ST. LOUIS — The only time the St. Louis Blues finished first in the NHL overall standings, they followed it up with an unsightly first-round playoff exit against eighth-seeded San Jose.
But that was 1999-2000 and this is a new decade and a new team, a hard-working Blues bunch unafraid to become a club others will take pride in trying to hunt down in the playoffs.
Already at 50-16-7 and 107 points with nine games remaining, including six at home, the Blues have a chance to set franchise records for wins and points.
The record-setting 1999-2000 club had 51 wins and 114 points.
Their goal now is the Presidents Trophy for best regular-season record, but the unspoken end game includes the most famous trophy in all of hockey.
The elusive Stanley Cup.
"We want to make a statement around the league that we deserve to be where we're at," Blues winger T.J. Oshie said Thursday after collecting his first career hat trick in a 5-1 win over Minnesota. "We want the target on our back and we want that trophy.
"If you get a little mental edge on someone, no matter how small it is, I think that plays a big part in the postseason."
The Blues, who host the Dallas Stars tonight, have remained consistent much of the way, rarely needing to battle through the emotional highs and lows other clubs have experienced.
They are 21-1-2 in the Central Division, 42-1-3 when scoring three or more goals, 40-2-5 when scoring first and 31-0-4 when leading after two periods.
Gaining home-ice advantage in the playoffs is also huge with a 26-5-4 home record this season.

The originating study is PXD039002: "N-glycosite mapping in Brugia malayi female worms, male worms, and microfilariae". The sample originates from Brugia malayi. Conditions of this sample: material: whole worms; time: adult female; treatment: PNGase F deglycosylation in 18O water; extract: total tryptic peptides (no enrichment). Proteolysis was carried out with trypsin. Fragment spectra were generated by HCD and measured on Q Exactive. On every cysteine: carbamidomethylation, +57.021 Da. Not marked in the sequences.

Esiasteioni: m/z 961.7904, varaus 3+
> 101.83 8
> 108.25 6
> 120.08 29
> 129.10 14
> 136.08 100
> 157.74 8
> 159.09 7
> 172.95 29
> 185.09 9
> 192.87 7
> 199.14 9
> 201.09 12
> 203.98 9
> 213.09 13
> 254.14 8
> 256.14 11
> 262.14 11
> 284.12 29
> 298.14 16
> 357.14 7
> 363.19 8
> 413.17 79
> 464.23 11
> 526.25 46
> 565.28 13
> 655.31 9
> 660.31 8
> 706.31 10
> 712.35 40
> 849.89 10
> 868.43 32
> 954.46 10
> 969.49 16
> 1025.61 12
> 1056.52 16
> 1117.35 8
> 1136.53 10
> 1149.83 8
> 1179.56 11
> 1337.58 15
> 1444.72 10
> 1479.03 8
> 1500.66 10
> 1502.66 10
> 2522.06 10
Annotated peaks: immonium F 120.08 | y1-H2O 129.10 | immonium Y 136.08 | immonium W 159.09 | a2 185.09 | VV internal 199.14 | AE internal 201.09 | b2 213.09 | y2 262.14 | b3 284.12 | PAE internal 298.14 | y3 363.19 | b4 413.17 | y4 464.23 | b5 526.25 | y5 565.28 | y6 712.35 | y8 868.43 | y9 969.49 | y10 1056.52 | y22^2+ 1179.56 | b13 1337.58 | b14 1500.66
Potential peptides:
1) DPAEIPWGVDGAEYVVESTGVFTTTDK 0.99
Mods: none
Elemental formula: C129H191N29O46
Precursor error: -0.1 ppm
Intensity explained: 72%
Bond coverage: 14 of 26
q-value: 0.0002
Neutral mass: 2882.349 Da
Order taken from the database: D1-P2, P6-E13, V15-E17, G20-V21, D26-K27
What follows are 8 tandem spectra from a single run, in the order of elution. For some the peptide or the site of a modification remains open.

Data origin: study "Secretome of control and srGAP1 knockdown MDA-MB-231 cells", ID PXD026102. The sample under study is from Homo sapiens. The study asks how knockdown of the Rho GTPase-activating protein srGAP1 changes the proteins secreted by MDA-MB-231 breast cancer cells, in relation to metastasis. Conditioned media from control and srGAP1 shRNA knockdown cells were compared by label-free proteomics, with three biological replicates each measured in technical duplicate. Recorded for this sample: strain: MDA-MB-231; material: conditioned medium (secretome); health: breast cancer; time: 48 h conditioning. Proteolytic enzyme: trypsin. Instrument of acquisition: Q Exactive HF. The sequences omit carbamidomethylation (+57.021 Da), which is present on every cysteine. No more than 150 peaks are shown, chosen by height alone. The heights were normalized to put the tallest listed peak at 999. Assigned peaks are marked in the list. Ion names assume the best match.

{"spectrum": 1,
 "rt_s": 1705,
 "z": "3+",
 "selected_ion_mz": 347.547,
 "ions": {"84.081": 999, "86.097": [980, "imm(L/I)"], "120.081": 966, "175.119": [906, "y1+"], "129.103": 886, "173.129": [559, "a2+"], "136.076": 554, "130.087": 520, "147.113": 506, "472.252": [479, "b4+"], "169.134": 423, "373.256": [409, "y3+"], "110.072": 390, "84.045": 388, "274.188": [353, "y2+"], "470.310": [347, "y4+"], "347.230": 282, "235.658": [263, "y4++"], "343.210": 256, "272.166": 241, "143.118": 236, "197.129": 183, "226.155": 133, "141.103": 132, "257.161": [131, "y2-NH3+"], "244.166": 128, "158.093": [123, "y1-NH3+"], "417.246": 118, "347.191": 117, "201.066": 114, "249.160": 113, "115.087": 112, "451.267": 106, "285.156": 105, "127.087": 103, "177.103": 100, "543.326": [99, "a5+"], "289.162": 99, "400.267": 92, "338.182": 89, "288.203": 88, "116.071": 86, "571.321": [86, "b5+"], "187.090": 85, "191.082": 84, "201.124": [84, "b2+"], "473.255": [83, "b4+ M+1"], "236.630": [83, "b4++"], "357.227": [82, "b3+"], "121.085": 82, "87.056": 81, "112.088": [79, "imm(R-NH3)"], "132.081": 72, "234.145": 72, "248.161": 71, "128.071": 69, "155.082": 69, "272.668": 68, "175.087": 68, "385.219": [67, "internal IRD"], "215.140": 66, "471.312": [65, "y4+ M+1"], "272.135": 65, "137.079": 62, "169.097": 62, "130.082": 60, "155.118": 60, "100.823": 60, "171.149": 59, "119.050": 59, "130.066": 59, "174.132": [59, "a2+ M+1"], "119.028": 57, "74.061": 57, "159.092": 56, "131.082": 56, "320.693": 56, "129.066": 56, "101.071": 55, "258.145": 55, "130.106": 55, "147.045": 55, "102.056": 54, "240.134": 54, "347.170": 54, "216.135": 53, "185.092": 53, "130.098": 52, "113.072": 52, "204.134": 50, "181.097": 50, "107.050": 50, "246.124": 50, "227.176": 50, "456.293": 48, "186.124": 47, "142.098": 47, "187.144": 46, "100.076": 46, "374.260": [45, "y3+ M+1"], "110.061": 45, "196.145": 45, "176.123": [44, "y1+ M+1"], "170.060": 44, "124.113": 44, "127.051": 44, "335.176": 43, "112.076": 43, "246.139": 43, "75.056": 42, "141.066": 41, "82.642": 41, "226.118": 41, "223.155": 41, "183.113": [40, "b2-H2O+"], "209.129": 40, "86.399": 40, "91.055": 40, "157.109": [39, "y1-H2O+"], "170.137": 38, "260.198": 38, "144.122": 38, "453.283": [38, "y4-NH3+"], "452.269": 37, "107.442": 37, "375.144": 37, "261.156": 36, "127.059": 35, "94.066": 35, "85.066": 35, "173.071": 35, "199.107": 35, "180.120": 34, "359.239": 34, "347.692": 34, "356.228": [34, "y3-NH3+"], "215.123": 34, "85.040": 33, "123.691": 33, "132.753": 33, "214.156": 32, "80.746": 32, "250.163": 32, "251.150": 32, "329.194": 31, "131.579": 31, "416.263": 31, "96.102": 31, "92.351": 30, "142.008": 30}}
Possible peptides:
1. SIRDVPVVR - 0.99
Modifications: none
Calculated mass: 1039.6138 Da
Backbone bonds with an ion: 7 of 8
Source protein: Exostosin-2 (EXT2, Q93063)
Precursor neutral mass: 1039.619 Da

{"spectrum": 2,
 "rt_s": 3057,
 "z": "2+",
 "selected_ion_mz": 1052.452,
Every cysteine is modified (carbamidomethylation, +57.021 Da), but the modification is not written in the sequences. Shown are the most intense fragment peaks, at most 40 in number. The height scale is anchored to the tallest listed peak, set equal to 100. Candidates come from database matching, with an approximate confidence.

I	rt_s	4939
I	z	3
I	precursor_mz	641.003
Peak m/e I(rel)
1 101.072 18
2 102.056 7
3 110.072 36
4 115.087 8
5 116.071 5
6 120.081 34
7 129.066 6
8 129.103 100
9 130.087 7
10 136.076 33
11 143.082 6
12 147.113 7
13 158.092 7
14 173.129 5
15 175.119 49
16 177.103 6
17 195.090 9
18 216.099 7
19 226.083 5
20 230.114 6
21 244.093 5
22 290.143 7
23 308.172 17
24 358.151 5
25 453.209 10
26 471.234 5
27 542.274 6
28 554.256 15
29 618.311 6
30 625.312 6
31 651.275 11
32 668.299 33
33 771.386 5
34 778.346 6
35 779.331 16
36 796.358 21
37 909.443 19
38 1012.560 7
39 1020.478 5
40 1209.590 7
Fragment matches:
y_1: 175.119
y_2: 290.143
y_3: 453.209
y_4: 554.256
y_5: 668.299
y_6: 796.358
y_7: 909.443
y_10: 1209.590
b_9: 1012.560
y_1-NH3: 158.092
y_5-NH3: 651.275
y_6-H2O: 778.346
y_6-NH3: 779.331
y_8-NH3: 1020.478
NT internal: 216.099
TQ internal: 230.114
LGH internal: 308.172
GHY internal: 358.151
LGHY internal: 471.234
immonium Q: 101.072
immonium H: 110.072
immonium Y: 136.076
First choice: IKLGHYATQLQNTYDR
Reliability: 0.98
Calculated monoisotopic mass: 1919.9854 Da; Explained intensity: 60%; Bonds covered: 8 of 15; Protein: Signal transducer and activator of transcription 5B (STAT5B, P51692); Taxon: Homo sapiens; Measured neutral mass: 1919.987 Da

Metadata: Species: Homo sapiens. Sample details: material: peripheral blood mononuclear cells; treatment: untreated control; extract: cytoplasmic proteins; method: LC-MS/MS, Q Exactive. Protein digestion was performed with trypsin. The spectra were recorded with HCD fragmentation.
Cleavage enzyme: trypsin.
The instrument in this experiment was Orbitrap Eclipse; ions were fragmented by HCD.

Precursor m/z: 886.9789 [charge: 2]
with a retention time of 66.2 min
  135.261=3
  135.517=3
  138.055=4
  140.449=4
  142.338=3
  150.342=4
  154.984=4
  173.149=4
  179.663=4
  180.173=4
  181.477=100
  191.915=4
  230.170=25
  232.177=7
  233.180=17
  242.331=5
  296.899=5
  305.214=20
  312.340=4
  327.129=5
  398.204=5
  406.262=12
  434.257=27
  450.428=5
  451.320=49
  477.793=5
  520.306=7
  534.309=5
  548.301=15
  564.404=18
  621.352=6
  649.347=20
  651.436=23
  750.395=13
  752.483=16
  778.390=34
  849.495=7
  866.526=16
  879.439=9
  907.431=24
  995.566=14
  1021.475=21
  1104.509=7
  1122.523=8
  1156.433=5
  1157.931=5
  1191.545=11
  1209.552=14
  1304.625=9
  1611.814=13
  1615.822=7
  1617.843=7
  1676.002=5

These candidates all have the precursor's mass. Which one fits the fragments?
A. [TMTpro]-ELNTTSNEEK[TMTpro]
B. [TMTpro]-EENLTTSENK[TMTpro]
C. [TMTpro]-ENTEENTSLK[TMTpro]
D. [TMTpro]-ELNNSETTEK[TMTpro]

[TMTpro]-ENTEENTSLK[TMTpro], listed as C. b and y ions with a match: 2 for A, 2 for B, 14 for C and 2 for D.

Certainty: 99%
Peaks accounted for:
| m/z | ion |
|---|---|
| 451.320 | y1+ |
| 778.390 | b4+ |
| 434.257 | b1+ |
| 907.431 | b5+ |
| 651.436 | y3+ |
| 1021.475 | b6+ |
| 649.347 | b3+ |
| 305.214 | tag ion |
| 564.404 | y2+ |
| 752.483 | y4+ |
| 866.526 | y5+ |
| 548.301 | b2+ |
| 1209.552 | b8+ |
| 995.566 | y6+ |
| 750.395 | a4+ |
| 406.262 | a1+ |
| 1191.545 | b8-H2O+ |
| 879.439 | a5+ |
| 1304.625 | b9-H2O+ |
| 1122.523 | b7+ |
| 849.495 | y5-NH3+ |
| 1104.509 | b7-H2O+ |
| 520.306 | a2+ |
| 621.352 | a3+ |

After back-to-back playoff losses to the Los Angeles Kings, once in the first round and once in the second, this team will be judged on its postseason performance.
"The most important thing is how we're playing come our last game of the year and going into the playoffs," said Oshie, who already has set career highs for goals (21), assists (39) and points (60).
"We're not going to run and hide from being a good team," Blues coach Ken Hitchcock told reporters after Thursday's win. "We're not going to be overwhelmed because we're the favorites in a playoff series or we're expected to win a payoff series. We're not going to run and hide from that, we're going to embrace it."
The Blues opened up a five-game homestand by beating the Wild for the ninth time in a row.
One recent coaching move by Hitchcock is paying big dividends.
Hitchcock reunited his top line of Oshie, David Backes and Alexander Steen, with Steen and Backes splitting time at center.
In the last two games, Backes and Oshie each have hat tricks -- the first time Blues teammates have accomplished that since Pavol Demitra and Michal Handzus in 2000 -- and the line has exploded for 15 points.
"I think the whole line's really playing with a strong focus right now," Hitchcock said. "They're really trying to lead us, they're trying to get details in their game."
By moving Backes to right wing, the position he played previously before moving to center and also with Team USA at two Olympics, it creates some forechecking mismatches.
Backes and Wild goaltender Darcy Kuemper tangled a bit in front of the net Thursday during the second period.
"I haven't had a lot of rookie goalies with disrespect like that in front of the net," Backes said. "That's where I've played a long time and when I feel disrespected, I'm going to stand my ground and see if there's any response. Our guys scored, I think three or four minutes after that (Jared) Schwartz puts one in the top corner.
"That's enough talking for us I think. "